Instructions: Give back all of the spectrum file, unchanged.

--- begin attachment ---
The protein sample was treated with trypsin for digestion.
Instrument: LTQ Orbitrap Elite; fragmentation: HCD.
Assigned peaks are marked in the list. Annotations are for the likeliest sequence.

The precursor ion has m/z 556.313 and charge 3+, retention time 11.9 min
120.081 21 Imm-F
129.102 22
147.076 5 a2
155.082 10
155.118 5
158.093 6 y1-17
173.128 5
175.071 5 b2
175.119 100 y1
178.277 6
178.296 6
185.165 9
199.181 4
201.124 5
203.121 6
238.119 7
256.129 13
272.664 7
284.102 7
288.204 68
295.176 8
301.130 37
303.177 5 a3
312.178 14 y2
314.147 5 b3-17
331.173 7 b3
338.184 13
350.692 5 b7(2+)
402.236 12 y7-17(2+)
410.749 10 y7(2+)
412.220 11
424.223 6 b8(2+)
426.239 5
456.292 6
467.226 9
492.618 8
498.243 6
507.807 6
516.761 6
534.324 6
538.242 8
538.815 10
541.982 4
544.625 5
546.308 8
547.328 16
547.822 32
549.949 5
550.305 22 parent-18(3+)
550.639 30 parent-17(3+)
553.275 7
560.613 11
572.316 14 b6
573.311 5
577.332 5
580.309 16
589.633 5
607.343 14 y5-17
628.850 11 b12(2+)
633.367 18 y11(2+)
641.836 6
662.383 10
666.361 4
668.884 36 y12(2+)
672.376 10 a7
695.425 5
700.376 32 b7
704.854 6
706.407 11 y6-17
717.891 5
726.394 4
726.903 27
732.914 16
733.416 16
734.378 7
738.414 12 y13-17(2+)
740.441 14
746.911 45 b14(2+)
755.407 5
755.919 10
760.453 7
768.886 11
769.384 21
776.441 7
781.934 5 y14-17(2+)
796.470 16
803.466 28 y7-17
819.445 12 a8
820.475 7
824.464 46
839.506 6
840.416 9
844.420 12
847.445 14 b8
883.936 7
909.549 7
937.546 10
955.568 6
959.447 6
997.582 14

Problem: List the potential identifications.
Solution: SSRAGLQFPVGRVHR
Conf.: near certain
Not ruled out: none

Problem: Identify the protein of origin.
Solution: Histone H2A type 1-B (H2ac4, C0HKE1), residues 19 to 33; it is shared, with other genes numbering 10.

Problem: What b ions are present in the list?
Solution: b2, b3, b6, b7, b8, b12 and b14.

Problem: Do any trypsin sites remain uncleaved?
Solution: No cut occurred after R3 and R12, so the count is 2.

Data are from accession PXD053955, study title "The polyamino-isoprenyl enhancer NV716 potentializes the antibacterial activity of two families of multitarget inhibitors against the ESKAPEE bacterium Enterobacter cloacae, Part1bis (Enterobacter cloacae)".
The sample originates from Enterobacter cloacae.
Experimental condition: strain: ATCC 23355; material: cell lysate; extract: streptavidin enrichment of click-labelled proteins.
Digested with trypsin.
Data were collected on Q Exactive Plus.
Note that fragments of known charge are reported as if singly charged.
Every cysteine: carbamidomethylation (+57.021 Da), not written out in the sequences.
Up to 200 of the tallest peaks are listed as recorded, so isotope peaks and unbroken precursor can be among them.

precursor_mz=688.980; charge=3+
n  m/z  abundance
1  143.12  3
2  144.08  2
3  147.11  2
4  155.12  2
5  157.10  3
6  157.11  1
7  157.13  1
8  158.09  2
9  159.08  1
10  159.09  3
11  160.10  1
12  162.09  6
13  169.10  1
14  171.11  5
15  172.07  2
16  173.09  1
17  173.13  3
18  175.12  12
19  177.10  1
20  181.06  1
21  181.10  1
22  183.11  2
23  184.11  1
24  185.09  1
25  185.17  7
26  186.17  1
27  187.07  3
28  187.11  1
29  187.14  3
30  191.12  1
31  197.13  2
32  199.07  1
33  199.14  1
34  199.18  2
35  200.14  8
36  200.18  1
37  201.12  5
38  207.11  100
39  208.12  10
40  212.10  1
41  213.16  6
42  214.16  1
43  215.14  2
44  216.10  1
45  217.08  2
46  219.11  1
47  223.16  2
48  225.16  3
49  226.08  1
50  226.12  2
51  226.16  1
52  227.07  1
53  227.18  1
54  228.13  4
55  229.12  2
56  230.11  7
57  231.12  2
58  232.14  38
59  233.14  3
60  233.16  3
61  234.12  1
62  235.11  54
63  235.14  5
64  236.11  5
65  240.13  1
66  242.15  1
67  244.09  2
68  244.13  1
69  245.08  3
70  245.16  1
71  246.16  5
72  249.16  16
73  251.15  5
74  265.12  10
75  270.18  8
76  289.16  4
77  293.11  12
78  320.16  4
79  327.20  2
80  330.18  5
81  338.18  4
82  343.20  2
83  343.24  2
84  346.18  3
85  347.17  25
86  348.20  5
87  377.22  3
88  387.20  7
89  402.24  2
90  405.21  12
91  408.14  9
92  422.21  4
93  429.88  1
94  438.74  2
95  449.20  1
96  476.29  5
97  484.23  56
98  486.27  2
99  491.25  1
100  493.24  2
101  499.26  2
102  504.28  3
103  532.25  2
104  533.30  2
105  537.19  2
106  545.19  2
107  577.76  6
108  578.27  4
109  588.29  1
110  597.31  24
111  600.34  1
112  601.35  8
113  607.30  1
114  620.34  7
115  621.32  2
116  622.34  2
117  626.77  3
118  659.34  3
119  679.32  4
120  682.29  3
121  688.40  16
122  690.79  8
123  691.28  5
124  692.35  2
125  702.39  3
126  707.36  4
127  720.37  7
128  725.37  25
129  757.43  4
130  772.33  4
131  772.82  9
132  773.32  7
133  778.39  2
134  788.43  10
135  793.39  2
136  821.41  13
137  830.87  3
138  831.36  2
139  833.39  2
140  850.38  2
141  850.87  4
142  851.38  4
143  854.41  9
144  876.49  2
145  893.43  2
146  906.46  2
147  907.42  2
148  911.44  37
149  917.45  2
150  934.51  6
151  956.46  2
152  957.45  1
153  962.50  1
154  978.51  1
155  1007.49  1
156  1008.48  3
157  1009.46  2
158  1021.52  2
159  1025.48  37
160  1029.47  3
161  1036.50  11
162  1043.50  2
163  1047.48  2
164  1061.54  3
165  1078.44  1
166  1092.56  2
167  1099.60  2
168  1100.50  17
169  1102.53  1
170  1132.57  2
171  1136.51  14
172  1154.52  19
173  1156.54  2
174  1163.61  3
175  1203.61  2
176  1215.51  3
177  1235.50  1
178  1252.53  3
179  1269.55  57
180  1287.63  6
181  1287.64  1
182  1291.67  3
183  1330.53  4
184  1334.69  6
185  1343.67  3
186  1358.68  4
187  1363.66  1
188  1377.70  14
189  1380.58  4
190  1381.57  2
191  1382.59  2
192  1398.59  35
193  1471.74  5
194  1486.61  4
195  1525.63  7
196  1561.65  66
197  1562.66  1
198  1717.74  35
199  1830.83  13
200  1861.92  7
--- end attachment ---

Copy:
The protein sample was treated with trypsin for digestion.
Instrument: LTQ Orbitrap Elite; fragmentation: HCD.
Assigned peaks are marked in the list. Annotations are for the likeliest sequence.

The precursor ion has m/z 556.313 and charge 3+, retention time 11.9 min
120.081 21 Imm-F
129.102 22
147.076 5 a2
155.082 10
155.118 5
158.093 6 y1-17
173.128 5
175.071 5 b2
175.119 100 y1
178.277 6
178.296 6
185.165 9
199.181 4
201.124 5
203.121 6
238.119 7
256.129 13
272.664 7
284.102 7
288.204 68
295.176 8
301.130 37
303.177 5 a3
312.178 14 y2
314.147 5 b3-17
331.173 7 b3
338.184 13
350.692 5 b7(2+)
402.236 12 y7-17(2+)
410.749 10 y7(2+)
412.220 11
424.223 6 b8(2+)
426.239 5
456.292 6
467.226 9
492.618 8
498.243 6
507.807 6
516.761 6
534.324 6
538.242 8
538.815 10
541.982 4
544.625 5
546.308 8
547.328 16
547.822 32
549.949 5
550.305 22 parent-18(3+)
550.639 30 parent-17(3+)
553.275 7
560.613 11
572.316 14 b6
573.311 5
577.332 5
580.309 16
589.633 5
607.343 14 y5-17
628.850 11 b12(2+)
633.367 18 y11(2+)
641.836 6
662.383 10
666.361 4
668.884 36 y12(2+)
672.376 10 a7
695.425 5
700.376 32 b7
704.854 6
706.407 11 y6-17
717.891 5
726.394 4
726.903 27
732.914 16
733.416 16
734.378 7
738.414 12 y13-17(2+)
740.441 14
746.911 45 b14(2+)
755.407 5
755.919 10
760.453 7
768.886 11
769.384 21
776.441 7
781.934 5 y14-17(2+)
796.470 16
803.466 28 y7-17
819.445 12 a8
820.475 7
824.464 46
839.506 6
840.416 9
844.420 12
847.445 14 b8
883.936 7
909.549 7
937.546 10
955.568 6
959.447 6
997.582 14

Problem: List the potential identifications.
Solution: SSRAGLQFPVGRVHR
Conf.: near certain
Not ruled out: none

Problem: Identify the protein of origin.
Solution: Histone H2A type 1-B (H2ac4, C0HKE1), residues 19 to 33; it is shared, with other genes numbering 10.

Problem: What b ions are present in the list?
Solution: b2, b3, b6, b7, b8, b12 and b14.

Problem: Do any trypsin sites remain uncleaved?
Solution: No cut occurred after R3 and R12, so the count is 2.

Data are from accession PXD053955, study title "The polyamino-isoprenyl enhancer NV716 potentializes the antibacterial activity of two families of multitarget inhibitors against the ESKAPEE bacterium Enterobacter cloacae, Part1bis (Enterobacter cloacae)".
The sample originates from Enterobacter cloacae.
Experimental condition: strain: ATCC 23355; material: cell lysate; extract: streptavidin enrichment of click-labelled proteins.
Digested with trypsin.
Data were collected on Q Exactive Plus.
Note that fragments of known charge are reported as if singly charged.
Every cysteine: carbamidomethylation (+57.021 Da), not written out in the sequences.
Up to 200 of the tallest peaks are listed as recorded, so isotope peaks and unbroken precursor can be among them.

precursor_mz=688.980; charge=3+
n  m/z  abundance
1  143.12  3
2  144.08  2
3  147.11  2
4  155.12  2
5  157.10  3
6  157.11  1
7  157.13  1
8  158.09  2
9  159.08  1
10  159.09  3
11  160.10  1
12  162.09  6
13  169.10  1
14  171.11  5
15  172.07  2
16  173.09  1
17  173.13  3
18  175.12  12
19  177.10  1
20  181.06  1
21  181.10  1
22  183.11  2
23  184.11  1
24  185.09  1
25  185.17  7
26  186.17  1
27  187.07  3
28  187.11  1
29  187.14  3
30  191.12  1
31  197.13  2
32  199.07  1
33  199.14  1
34  199.18  2
35  200.14  8
36  200.18  1
37  201.12  5
38  207.11  100
39  208.12  10
40  212.10  1
41  213.16  6
42  214.16  1
43  215.14  2
44  216.10  1
45  217.08  2
46  219.11  1
47  223.16  2
48  225.16  3
49  226.08  1
50  226.12  2
51  226.16  1
52  227.07  1
53  227.18  1
54  228.13  4
55  229.12  2
56  230.11  7
57  231.12  2
58  232.14  38
59  233.14  3
60  233.16  3
61  234.12  1
62  235.11  54
63  235.14  5
64  236.11  5
65  240.13  1
66  242.15  1
67  244.09  2
68  244.13  1
69  245.08  3
70  245.16  1
71  246.16  5
72  249.16  16
73  251.15  5
74  265.12  10
75  270.18  8
76  289.16  4
77  293.11  12
78  320.16  4
79  327.20  2
80  330.18  5
81  338.18  4
82  343.20  2
83  343.24  2
84  346.18  3
85  347.17  25
86  348.20  5
87  377.22  3
88  387.20  7
89  402.24  2
90  405.21  12
91  408.14  9
92  422.21  4
93  429.88  1
94  438.74  2
95  449.20  1
96  476.29  5
97  484.23  56
98  486.27  2
99  491.25  1
100  493.24  2
101  499.26  2
102  504.28  3
103  532.25  2
104  533.30  2
105  537.19  2
106  545.19  2
107  577.76  6
108  578.27  4
109  588.29  1
110  597.31  24
111  600.34  1
112  601.35  8
113  607.30  1
114  620.34  7
115  621.32  2
116  622.34  2
117  626.77  3
118  659.34  3
119  679.32  4
120  682.29  3
121  688.40  16
122  690.79  8
123  691.28  5
124  692.35  2
125  702.39  3
126  707.36  4
127  720.37  7
128  725.37  25
129  757.43  4
130  772.33  4
131  772.82  9
132  773.32  7
133  778.39  2
134  788.43  10
135  793.39  2
136  821.41  13
137  830.87  3
138  831.36  2
139  833.39  2
140  850.38  2
141  850.87  4
142  851.38  4
143  854.41  9
144  876.49  2
145  893.43  2
146  906.46  2
147  907.42  2
148  911.44  37
149  917.45  2
150  934.51  6
151  956.46  2
152  957.45  1
153  962.50  1
154  978.51  1
155  1007.49  1
156  1008.48  3
157  1009.46  2
158  1021.52  2
159  1025.48  37
160  1029.47  3
161  1036.50  11
162  1043.50  2
163  1047.48  2
164  1061.54  3
165  1078.44  1
166  1092.56  2
167  1099.60  2
168  1100.50  17
169  1102.53  1
170  1132.57  2
171  1136.51  14
172  1154.52  19
173  1156.54  2
174  1163.61  3
175  1203.61  2
176  1215.51  3
177  1235.50  1
178  1252.53  3
179  1269.55  57
180  1287.63  6
181  1287.64  1
182  1291.67  3
183  1330.53  4
184  1334.69  6
185  1343.67  3
186  1358.68  4
187  1363.66  1
188  1377.70  14
189  1380.58  4
190  1381.57  2
191  1382.59  2
192  1398.59  35
193  1471.74  5
194  1486.61  4
195  1525.63  7
196  1561.65  66
197  1562.66  1
198  1717.74  35
199  1830.83  13
200  1861.92  7